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Testosterone and its metabolites: differential associations with cardiovascular and cerebrovascular events in men


1 School of Medicine, University of Western Australia, Perth, Western Australia 6009, Australia
2 Department of Endocrinology and Diabetes, Fiona Stanley Hospital, Perth, Western Australia 6150, Australia

Correspondence Address:
Bu B Yeap,
School of Medicine, University of Western Australia, Perth, Western Australia 6009, Australia; Department of Endocrinology and Diabetes, Fiona Stanley Hospital, Perth, Western Australia 6150, Australia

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Source of Support: None, Conflict of Interest: None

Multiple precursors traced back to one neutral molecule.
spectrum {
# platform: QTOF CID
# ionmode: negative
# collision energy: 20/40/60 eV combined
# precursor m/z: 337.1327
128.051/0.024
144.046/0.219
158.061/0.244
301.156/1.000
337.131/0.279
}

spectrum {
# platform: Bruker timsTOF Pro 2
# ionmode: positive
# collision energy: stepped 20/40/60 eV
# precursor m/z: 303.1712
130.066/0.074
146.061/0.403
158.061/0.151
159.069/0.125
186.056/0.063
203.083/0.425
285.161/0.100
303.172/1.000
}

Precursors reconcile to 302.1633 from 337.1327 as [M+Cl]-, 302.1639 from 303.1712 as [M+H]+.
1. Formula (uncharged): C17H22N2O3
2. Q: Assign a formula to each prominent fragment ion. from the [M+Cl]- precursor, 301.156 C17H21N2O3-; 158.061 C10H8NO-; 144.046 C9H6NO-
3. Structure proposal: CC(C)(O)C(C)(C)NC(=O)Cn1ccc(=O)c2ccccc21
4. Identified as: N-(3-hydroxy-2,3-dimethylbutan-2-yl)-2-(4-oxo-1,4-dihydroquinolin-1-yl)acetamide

As men grow older, circulating testosterone declines while the incidence of cardiovascular disease increases. Thus, the role of sex hormones as biomarkers, and possibly contributing factors to clinical manifestations of cardiovascular disease in the increasing demographic of aging men, has attracted considerable interest. This review focuses on observational studies of endogenous androgens, namely circulating testosterone and dihydrotestosterone, which have examined their associations with cardiovascular events such as myocardial infarction and stroke. Studies which have examined the associations of endogenous estrogens, namely circulating estradiol, with these outcomes are also discussed. In large prospective cohort studies of predominantly middle-aged and older men, lower circulating testosterone consistently predicts higher incidence of cardiovascular events. Of note, both lower circulating testosterone and lower dihydrotestosterone are associated with higher incidence of stroke. These associations are less apparent when myocardial infarction is considered as the outcome. Results for estradiol are inconsistent. Lower circulating testosterone has been shown to predict higher cardiovascular disease-related mortality, as has lower circulating dihydrotestosterone. It is possible that the relationship of circulating androgens to cardiovascular events or mortality outcomes may be U-shaped rather than linear, with an optimal range defining men at lowest risk. Epidemiological studies are observational in nature and do not prove causality. Associations observed in studies of endogenous androgens need not necessarily translate into similar effects of exogenous androgens. Rigorous randomized controlled trials are needed to clarify the effects of testosterone treatment on cardiovascular risk in men.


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